"Ahead of the Gulf War the price of crude oil jumped up to about $40 a barrel, but when it was announced they would use the reserve the price immediately plunged back," O'Brien told CNNfn. "After that not much was done. The intended objective was accomplished."

Only 17.3 million barrels were eventually sold during the Gulf War.

He said a psychological jolt to the market might be the administration's desired goal.

"This sends a message, but it doesn't really alleviate driving factors," O'Brien said, which are very low product stocks - such as heating oil, diesel and jet fuel - and bottlenecks at the refineries.

O'Brien also warned tapping the reserve could have an undesired effect. Since the oil is sold on bidding basis, the price could rise.

"It's one of those things we really don't know what will happen," he said. "If you really did it in an environment of rising prices, my fear is that it would be like throwing gasoline instead of water on a fire."

From the well to your home

If the White Houses decides to use some of the 571 million barrels stored in the strategic reserve, the oil is sold to oil companies who submit bids. Once bids are accepted, companies provide financial assurances and arrange transportation from one of five major sites along the Gulf of Mexico.

The process usually takes about 15 days from the decision to sell to the transportation of the oil, but varies on the instructions given to the Reserve's administration.

graphicJohn D. Shages, Strategic Petroleum Reserve finance and policy director, told CNNfn a great deal would depend on the amount needed.

"People are talking about varying amounts (being requested) and larger amounts take longer," Shages said.

The type of oil sold also affects the timing.

The reserve is comprised of two-thirds sour crude and one-third sweet crude. Sour crude contains more sulfur, which must be removed before refining, lengthening the process.

"If we have a very small deal we would use all sweet crude, but with a big draw offer we'd use a combination of sour and sweet," Shages said.

O'Brien said the strong demand right now is for lighter, sweeter crudes to replenish product stocks.

The strategic reserve was created for emergency use after the 1973-74 oil embargo.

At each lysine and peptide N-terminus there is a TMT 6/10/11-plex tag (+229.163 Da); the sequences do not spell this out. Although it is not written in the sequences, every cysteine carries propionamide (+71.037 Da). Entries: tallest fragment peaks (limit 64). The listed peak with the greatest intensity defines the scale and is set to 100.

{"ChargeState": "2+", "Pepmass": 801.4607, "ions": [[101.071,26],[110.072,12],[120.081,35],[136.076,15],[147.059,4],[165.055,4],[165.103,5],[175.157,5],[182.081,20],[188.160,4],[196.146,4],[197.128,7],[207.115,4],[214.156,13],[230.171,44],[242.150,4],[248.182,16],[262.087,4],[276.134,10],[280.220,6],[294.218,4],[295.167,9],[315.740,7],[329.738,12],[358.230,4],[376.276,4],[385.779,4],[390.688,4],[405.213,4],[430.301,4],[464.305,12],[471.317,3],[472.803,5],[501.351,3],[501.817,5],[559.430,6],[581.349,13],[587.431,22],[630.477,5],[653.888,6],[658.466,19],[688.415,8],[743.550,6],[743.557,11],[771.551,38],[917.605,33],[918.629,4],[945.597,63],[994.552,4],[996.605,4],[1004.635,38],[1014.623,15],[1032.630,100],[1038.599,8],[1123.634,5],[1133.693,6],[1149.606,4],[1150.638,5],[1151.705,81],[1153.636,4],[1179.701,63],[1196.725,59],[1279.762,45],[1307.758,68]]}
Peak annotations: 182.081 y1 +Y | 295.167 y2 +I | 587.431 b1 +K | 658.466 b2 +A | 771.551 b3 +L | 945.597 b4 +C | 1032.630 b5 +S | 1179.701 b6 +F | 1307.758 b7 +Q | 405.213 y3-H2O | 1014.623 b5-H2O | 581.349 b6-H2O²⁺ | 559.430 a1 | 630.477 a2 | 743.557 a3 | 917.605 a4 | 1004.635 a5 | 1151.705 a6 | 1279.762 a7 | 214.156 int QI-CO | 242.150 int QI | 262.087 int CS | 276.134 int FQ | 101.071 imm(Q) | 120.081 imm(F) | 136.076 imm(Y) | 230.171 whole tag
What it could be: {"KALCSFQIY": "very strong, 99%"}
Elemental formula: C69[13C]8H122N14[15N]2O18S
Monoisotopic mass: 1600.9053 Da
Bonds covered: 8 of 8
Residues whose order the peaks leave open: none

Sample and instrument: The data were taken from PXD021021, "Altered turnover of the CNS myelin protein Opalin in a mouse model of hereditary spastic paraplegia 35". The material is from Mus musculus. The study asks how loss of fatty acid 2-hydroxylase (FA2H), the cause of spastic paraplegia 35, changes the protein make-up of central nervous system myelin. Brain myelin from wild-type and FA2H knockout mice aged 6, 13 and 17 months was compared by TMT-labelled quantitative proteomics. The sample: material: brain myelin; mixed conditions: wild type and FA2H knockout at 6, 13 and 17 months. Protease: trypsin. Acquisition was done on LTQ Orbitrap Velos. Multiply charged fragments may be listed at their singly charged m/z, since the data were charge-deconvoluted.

The Gore plan

Rising fuel prices could threaten a central platform to the Gore campaign -- the strong economy.

In a speech in Hollywood, Md., Gore called for several oil releases of five million barrels each from the strategic reserve and further releases in the future to help stabilize prices. (220K WAV or 220K AIFF)

Gore also recommended instituting a permanent home heating oil reserve in the Northeast to be tapped when oil prices rise, $400 million in emergency funds to help low-income families, and a temporary $600 million tax credit for home heating oil companies to encourage them to increase their supplies.

"We have to take action because American people are being taken advantage of in an unfair way," Gore said in prepared remarks. "OPEC needs to keep its promise, raise production and bring prices down on the world market."

The Energy Department predicts heating costs will be a third higher on average this winter than last, and could go even higher if there is severe weather.

The vice president also took another swipe at the oil companies, claiming they were "profiteering" at the expense of American consumers saddled with $2-a-gallon gasoline during the summer and faced with an expected price shock in the winter heating season.

"You should never have to rely on the good will of the big oil companies to heat your home or drive down the highway," Gore said.

According to Gore's plan, the companies who buy from the reserve should replenish the reserve when prices are cheaper. Back to top

-- CNN Senior White House Correspondent John King, The Associated Press and Reuters contributed to this report